The tabs 56 are preferably made of relatively thin galvanized sheet metal such as 22 or 24 gauge. Preferably the tabs 56 are arranged flat against the adjacent interior surfaces 48 of the panels 10 to facilitate shipment. The tabs 56 are then bent at the job site for attachment to the studs 12, as will be seen. The location of the bends will vary somewhat to compensate for discrepancies in spacing between the studs 12. In the various figures the tabs 56 are already shown bent.
Bending of each tab 56 provides an attachment leg extending inwardly and at an approximate right angle relative to the panel interior surface 48. The attachment legs of all tabs 56 are offset laterally and in the same direction relative to their associated side members 40, as best seen in FIG. 2. Thus, in FIG. 2 the tab legs are offset to the left with respect to both of the side members 40, the purpose of which will become apparent.
Attachment of the panels 10 and 10a to the studs 12 by the tabs 56 in some instances provides sufficient support, but it is preferred to provide additional attachment means. More particularly, a metal upper connection bracket 60 identical to one of the tabs 56 is spot welded or riveted to the frame top member 42. The attachment leg of bracket 60 is made such that it can be inwardly bent to overlie the uppermost top plate 16, as seen in FIG. 1. If desired, still further support can be provided by spot welding or riveting a metal lower connection bracket 62 to the bottom frame member 44, as best seen in FIG. 1. Each bracket 62 is substantially identical to one of the tabs 56, except that the brackets 62 are longer in a vertical direction. Thus, when each bracket 62 is right angularly bent inwardly to form an attachment leg the leg will be located above the frame bottom member 44 to overlie the bottom plate 14, as best seen in FIG. 4. In such an instance the lower portion of the panel 10 typically would fit within a niche 64 provided in the building slab or foundation 66, although other forms of slab configuration are also typcial, as will be apparent to those skilled in the art.
The panels 10 and 10a thus can be fabricated and assembled rapidly and inexpensively to provide identical modular units easily transportable to a building site.
In erecting a stucco wall according to the present invention, the operation is begun at a corner of the building. An aesthetically attractive appearance at the corners is preferably provided by utilizing a special corner extrusion fitting 68 to define a pair of vertically oriented receiving channels 70 disposed at right angles relative to each other. These channels 70 are each adapted to receive a side of the panel frame 38. The fitting 68 is attached in any suitable fashion (not shown) to the pair of corner studs 12.
Starting at the left corner of the building wall, as seen in FIG. 1, viewed from the exterior, a narrow panel 10a is fitted into the adjacent channel 70 of the fitting 68, with the tabs 56 (not shown) on that side bent flat against the interior surface 48 of the panel 10a so as not to be in the way. The opposite tabs 56 at the right or other side of the panel 10a are then bent inwardly and over the adjacent stud 12 and nailed to the right side of the stud. This is the stud located approximately 41/2 inches from the corner. The brackets 60 and 62 are next nailed to the top and bottom plates 14 and 16, respectively. The relative thinness of the tabs 56 and brackets 60 and 62 makes them not only easily bendable, but allows common nails to be driven through the material without any necessity for pre-drilled openings.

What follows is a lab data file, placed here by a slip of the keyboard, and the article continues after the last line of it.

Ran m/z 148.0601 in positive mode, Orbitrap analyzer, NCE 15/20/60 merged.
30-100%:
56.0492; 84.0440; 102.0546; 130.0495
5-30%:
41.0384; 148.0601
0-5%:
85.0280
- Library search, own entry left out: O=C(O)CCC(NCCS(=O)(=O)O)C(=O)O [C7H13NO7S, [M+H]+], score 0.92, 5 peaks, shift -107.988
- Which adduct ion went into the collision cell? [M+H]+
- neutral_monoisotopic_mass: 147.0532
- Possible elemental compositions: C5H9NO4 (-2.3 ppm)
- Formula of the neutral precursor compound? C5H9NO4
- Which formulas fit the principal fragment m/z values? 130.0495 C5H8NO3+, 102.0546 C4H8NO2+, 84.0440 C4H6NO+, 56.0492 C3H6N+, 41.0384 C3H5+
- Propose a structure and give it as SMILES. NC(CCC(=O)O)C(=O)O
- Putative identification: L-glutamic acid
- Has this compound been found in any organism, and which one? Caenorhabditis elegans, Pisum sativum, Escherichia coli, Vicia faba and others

Next, a 16 inch or full-width building panel 10 is disposed to the right of the mounted panel 10a. The tabs 56 on its left side are vertically offset relative to the tabs 56 on the right side of the already placed panel 10a, and will lie below them, as best seen in FIG. 1. The tabs 56 of the panel 10 are then bent inwardly and over the right side of the stud 12, the same side as the tabs 56 of the panel 10a. These are nailed to the stud, and the opposite tabs 56 of the panel 10 are then bent inwardly and nailed to the right side of the next adjacent stud 12 to the right. The brackets 60 and 62 are also nailed in position in the same way as were the corresponding elements of the panel 10a.
Successive panels 10 are sequentially mounted across the building wall until the right corner is reached. One of the narrower panels 10a is then used to fill the narrow 41/2 inch space that is available. This method of mounting desirably conceals all of the fastening means from persons viewing the structure from the exterior.
In some instances the stud spacing may not be exact, in which case a masonry blade can be utilized to cut one of the panels to fit. A cut panel will be without tabs 56 on one side. For attachment, therefore, a masonry drill can be used to provide suitable openings partially through the panel to enable the panel to be nailed to the outer surfaces of the studding. The openings are preferably thereafter filled with suitable caulking material.
The spaces between adjacent building panels can be filled with any suitable caulking material, but preferably these spaces are not only filled but decoratively concealed by molded plastic or metal strips 72 which overlie the spaces. Each strip 72 is characterized by an inwardly projecting bayonet tongue whose deformable corrugations tend to maintain the strip 72 in seated position, as best seen in FIG. 3. Another exemplary strip 73 is also shown in FIG. 3. The strip 73 is commonly referred to as a "batten," and may be a 1 inch by 2 inch strip of wood nailed to the stud 12.
In some instances, after the stucco wall has been in service for some time, it is desirable to obtain access to electrical wiring or plumbing behind one of the panels. For this purpose the strips 72 can be easily removed and a saw utilized to cut through accessible portions of the tabs 56 and brackets 60 and 62. The complete panel can then be removed. Reattachment is conveniently had by drilling suitable openings part way through the panel, and nailing the panel to the underlying studs 12, as previously mentioned in connection with odd width panels.
From the foregoing it is seen that a modular stucco panel is provided which can be quickly mounted to standard wooden studding by metal tabs easily bendable to exactly locate them in conformity with the existing spacing between the studs. The relatively thin character of the tabs and related attachment elements allows common nails and the like to be easily driven through them.
Various modifications and changes may be made with regard to the foregoing detailed description without departing from the spirit of the invention.